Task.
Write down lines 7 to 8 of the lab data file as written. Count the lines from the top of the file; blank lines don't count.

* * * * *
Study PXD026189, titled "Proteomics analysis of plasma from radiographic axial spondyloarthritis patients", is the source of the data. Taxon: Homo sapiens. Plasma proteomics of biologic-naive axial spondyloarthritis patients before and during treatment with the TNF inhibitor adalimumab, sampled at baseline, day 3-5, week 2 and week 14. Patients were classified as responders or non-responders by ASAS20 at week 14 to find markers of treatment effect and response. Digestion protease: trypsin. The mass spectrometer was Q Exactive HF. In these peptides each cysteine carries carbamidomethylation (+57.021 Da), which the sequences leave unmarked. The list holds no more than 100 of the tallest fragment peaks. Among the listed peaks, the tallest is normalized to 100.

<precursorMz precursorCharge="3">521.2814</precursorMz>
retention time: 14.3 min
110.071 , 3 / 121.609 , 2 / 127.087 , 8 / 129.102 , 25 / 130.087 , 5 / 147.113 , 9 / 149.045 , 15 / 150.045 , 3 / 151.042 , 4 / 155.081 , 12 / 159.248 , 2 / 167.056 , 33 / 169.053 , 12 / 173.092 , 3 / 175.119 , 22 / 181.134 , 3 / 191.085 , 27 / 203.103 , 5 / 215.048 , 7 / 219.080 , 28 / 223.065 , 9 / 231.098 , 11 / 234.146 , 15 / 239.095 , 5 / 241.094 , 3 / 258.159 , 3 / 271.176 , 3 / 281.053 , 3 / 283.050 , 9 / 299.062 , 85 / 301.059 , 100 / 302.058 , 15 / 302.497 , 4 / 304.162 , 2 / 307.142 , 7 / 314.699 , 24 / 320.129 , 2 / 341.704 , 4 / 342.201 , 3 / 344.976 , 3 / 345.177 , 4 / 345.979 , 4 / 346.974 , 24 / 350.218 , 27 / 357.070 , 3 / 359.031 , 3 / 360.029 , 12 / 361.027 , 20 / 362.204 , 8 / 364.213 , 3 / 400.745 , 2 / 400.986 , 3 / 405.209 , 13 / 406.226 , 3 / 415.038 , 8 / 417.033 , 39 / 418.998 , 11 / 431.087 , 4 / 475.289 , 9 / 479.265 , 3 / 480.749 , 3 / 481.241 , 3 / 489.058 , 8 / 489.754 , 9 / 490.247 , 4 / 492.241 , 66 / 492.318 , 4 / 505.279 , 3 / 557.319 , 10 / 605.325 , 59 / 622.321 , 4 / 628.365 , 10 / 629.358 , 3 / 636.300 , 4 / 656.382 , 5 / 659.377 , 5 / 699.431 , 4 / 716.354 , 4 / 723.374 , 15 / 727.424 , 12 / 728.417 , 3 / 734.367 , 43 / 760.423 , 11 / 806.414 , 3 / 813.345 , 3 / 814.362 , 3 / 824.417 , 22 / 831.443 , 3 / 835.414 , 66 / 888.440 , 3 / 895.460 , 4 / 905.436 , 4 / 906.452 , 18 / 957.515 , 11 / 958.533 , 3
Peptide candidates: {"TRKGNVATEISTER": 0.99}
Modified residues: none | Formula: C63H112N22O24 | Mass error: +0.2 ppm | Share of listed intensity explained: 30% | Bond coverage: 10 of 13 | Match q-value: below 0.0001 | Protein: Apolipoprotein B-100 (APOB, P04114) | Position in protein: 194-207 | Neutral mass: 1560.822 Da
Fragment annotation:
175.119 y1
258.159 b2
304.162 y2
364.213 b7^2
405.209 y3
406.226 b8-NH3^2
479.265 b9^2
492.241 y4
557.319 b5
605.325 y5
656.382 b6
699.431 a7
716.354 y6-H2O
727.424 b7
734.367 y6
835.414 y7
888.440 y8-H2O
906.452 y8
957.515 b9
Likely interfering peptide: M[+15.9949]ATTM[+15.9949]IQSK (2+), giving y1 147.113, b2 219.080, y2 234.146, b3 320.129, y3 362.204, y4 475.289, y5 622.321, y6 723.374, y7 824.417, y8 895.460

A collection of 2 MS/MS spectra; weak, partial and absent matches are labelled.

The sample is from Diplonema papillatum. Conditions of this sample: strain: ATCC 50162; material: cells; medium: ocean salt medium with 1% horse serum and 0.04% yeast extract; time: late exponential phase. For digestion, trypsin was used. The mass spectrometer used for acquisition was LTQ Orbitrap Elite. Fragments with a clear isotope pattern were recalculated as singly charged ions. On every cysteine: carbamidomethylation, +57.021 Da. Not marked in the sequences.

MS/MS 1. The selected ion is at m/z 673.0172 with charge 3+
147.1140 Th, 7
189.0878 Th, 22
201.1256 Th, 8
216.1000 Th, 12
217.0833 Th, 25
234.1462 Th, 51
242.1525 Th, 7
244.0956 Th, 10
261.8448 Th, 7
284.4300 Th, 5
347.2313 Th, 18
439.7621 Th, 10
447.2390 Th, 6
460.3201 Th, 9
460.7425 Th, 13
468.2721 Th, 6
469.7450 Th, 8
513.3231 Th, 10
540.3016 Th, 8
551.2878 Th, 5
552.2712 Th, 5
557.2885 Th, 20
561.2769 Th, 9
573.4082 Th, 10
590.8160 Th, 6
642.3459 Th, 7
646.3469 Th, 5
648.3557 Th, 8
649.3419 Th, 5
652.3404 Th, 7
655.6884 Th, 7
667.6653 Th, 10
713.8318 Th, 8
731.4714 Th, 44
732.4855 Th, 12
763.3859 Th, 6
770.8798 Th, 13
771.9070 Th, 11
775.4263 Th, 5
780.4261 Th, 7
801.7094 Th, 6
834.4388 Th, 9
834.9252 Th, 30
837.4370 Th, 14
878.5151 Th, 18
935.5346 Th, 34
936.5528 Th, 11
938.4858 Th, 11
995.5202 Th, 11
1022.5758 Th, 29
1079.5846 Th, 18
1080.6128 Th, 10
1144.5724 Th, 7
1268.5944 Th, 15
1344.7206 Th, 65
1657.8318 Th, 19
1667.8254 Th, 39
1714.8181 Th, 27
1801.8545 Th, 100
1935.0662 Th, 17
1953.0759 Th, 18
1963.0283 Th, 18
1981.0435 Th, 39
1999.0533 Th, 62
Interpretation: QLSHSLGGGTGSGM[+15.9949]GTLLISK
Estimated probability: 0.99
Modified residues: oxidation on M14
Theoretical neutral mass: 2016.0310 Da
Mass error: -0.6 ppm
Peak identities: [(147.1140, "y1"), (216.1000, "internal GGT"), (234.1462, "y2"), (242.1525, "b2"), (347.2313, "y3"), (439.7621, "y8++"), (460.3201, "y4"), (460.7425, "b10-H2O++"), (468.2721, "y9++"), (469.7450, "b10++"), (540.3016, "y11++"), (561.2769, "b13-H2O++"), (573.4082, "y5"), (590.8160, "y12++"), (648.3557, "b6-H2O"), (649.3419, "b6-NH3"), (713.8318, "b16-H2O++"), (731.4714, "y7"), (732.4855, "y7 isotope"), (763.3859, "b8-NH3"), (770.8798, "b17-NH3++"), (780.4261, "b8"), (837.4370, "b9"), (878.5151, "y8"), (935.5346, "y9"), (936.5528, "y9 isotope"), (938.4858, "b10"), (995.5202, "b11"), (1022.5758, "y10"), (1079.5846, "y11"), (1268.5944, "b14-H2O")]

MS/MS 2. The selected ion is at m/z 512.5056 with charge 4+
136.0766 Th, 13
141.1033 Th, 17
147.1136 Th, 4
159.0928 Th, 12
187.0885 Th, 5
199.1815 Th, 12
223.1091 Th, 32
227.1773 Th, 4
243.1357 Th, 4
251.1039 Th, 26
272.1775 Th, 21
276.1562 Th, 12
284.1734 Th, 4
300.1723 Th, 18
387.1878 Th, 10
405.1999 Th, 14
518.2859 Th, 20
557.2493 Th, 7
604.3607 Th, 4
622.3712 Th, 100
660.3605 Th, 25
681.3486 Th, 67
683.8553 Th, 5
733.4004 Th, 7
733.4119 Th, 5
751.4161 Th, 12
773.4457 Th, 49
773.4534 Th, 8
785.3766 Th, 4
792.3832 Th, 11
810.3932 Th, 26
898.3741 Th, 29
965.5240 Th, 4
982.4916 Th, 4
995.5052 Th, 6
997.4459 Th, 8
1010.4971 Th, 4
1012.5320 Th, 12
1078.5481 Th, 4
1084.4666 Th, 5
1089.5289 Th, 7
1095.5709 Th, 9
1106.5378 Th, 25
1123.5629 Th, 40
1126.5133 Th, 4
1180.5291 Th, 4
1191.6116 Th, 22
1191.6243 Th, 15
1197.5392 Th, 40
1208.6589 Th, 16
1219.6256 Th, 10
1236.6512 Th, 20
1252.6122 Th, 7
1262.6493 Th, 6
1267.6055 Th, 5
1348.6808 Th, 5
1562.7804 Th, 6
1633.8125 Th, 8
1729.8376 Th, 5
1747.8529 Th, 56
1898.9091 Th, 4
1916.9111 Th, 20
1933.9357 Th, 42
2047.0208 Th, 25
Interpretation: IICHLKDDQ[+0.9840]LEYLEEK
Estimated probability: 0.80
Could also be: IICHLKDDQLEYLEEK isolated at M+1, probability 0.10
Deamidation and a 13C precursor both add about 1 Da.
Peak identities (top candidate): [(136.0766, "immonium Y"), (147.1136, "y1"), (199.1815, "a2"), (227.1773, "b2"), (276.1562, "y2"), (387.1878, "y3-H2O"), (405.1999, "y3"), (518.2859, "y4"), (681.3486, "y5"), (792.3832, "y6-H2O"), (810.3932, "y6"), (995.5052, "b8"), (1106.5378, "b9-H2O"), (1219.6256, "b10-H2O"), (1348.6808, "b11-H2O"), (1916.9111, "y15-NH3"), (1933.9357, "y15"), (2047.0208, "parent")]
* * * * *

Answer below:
Fragment annotation:
175.119 y1